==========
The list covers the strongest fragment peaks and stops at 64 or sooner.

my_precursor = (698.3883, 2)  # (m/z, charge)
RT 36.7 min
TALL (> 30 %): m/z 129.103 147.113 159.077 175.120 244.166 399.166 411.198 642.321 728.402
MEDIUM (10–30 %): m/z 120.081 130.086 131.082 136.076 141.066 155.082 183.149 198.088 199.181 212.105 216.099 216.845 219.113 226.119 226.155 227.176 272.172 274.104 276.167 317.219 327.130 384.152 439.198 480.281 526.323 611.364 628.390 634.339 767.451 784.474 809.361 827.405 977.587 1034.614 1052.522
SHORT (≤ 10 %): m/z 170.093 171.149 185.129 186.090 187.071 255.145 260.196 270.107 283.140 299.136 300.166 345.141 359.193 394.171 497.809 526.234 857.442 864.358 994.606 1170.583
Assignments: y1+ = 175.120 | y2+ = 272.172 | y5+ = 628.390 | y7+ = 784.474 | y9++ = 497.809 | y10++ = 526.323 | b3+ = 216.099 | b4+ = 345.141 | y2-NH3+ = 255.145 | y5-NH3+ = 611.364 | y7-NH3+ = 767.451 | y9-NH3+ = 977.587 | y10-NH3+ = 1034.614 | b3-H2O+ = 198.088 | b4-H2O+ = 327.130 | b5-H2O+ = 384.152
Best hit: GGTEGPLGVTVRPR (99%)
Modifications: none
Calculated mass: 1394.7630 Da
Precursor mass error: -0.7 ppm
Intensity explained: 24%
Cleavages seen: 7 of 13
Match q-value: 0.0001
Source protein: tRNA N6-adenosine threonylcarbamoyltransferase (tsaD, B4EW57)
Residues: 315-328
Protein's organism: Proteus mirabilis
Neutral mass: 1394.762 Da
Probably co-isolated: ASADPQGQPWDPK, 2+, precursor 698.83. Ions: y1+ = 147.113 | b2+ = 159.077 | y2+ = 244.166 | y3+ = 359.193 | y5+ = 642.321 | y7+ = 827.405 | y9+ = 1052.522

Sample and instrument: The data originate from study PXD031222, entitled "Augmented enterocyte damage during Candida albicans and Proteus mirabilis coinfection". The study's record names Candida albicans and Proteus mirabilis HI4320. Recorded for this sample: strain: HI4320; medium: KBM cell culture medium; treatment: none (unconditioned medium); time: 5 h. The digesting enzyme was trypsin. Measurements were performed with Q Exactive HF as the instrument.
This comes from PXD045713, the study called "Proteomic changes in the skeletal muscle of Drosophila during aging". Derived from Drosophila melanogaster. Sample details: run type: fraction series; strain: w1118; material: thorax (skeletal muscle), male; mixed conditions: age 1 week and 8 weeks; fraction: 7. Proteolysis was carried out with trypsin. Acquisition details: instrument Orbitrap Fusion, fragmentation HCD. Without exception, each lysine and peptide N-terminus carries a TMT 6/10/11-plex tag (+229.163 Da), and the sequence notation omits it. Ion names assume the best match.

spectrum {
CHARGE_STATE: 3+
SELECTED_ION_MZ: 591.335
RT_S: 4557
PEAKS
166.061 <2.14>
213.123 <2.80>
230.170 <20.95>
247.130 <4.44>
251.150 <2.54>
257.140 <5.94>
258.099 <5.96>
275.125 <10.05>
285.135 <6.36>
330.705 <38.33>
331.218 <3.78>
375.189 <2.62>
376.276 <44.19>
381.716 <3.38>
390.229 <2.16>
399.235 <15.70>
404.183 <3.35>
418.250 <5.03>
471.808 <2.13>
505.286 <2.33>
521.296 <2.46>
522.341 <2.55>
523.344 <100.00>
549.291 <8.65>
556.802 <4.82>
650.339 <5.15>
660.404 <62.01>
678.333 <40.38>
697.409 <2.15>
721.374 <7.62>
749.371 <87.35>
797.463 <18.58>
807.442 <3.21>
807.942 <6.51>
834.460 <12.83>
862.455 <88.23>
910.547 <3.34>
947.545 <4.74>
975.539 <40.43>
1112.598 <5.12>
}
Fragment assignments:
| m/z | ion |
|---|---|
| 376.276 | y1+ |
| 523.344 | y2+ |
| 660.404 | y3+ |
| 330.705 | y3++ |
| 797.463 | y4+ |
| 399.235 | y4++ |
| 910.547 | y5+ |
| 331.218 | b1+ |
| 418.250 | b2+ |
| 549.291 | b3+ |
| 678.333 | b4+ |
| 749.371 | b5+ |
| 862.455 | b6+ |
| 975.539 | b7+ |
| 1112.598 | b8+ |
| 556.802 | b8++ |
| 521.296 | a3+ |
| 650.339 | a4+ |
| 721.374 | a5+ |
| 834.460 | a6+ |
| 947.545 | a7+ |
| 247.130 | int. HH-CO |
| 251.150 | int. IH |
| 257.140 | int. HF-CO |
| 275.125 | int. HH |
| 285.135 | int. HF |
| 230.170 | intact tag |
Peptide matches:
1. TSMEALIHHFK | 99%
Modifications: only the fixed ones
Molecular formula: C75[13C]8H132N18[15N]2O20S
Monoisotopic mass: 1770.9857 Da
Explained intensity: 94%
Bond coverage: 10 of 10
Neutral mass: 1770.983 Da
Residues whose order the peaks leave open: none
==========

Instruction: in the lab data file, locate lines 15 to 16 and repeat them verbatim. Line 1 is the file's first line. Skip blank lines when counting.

Source protein: tRNA N6-adenosine threonylcarbamoyltransferase (tsaD, B4EW57)
Residues: 315-328